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Posts Tagged ‘truth’

 

 

The Truth and What-I-Want-to-Hear

sidle up to me like two old drunks,

one wearing a heavy coat and the other

stark naked.

 

“You know,” says the one,

leaning in to whisper,

“You know you are doing thish

perfectly. You are the besht mother

there ever was. Your children

are sho lucky to have you ash their mom.

You desherve a medal. Really. A medal.”

She hiccups at the end.

 

“Don’t lishen to her,”

says the other, grabbing

my arm and tugging me strong.

“You get it wrong a lot. And even

when you do your besht,

there’sh always more to do.

You fuck it up even when you’re trying

to get it right. It’s jusht what mothersh do.”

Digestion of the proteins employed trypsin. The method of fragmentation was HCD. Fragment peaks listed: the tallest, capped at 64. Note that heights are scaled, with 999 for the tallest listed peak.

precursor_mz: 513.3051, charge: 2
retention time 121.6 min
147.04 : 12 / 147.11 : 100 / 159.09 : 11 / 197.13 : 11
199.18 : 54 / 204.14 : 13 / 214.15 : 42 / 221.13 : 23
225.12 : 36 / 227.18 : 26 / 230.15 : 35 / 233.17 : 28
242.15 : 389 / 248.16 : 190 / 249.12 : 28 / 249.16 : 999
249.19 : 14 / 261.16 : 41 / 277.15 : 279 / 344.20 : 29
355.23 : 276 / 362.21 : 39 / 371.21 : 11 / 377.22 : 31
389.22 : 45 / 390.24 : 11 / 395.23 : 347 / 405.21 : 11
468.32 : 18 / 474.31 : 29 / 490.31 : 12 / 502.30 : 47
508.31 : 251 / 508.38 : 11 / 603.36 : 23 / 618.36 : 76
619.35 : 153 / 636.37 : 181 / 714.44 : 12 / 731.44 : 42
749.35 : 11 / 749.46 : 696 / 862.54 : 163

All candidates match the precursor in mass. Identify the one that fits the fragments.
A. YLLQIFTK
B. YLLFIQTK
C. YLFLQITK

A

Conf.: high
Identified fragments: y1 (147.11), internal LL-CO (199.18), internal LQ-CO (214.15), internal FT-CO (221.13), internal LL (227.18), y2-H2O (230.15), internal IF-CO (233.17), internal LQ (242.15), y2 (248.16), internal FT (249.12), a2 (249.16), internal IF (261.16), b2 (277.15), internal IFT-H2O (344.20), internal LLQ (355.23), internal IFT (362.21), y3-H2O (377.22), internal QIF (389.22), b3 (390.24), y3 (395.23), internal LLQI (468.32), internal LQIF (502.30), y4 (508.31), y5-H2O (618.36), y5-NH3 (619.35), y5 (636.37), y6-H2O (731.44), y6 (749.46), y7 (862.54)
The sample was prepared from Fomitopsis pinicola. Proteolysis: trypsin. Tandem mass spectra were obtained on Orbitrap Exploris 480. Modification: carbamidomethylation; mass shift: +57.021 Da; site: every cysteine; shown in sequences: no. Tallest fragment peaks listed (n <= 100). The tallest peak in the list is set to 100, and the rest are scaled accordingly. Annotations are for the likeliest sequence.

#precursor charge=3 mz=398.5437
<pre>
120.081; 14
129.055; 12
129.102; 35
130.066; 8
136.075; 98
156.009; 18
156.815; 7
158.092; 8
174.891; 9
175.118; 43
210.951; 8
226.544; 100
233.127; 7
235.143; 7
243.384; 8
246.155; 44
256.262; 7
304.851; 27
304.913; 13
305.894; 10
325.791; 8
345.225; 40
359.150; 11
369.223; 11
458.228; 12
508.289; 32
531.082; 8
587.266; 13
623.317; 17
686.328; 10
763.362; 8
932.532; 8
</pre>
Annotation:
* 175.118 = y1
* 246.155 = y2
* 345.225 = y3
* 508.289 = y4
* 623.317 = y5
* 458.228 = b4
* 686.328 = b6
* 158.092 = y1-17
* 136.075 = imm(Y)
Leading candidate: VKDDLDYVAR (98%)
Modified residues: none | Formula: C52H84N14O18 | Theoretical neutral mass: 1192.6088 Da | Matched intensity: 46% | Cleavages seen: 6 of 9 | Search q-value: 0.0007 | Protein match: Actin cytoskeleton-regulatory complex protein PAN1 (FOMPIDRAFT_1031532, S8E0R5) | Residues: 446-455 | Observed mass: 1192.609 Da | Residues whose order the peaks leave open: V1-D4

And we walk like that through the alley.

And we walk like that through the store.

And we walk like that through the living room.

And we walk like that to the car.

 

And the naked one laughs like a maniac

as she tugs on my arm again.

“But you love them, don’t you,

You love them chillens. Love is never

enough. And it’s all we have.”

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Mom, she said, is it true? And it wasn’t

that I’d tried to keep the truth from her,

it just never came into conversation,

old horses are sometimes used for glue.

 

Yes, I said, wishing I could soften the message. It’s true.

She knew its truth already, but don’t we all

sometimes long to be wrong? New tears dammed

in her eyes before they fell. Is that really

 

the world I belong to? she rued, then buried

her face in the couch. Two hours later,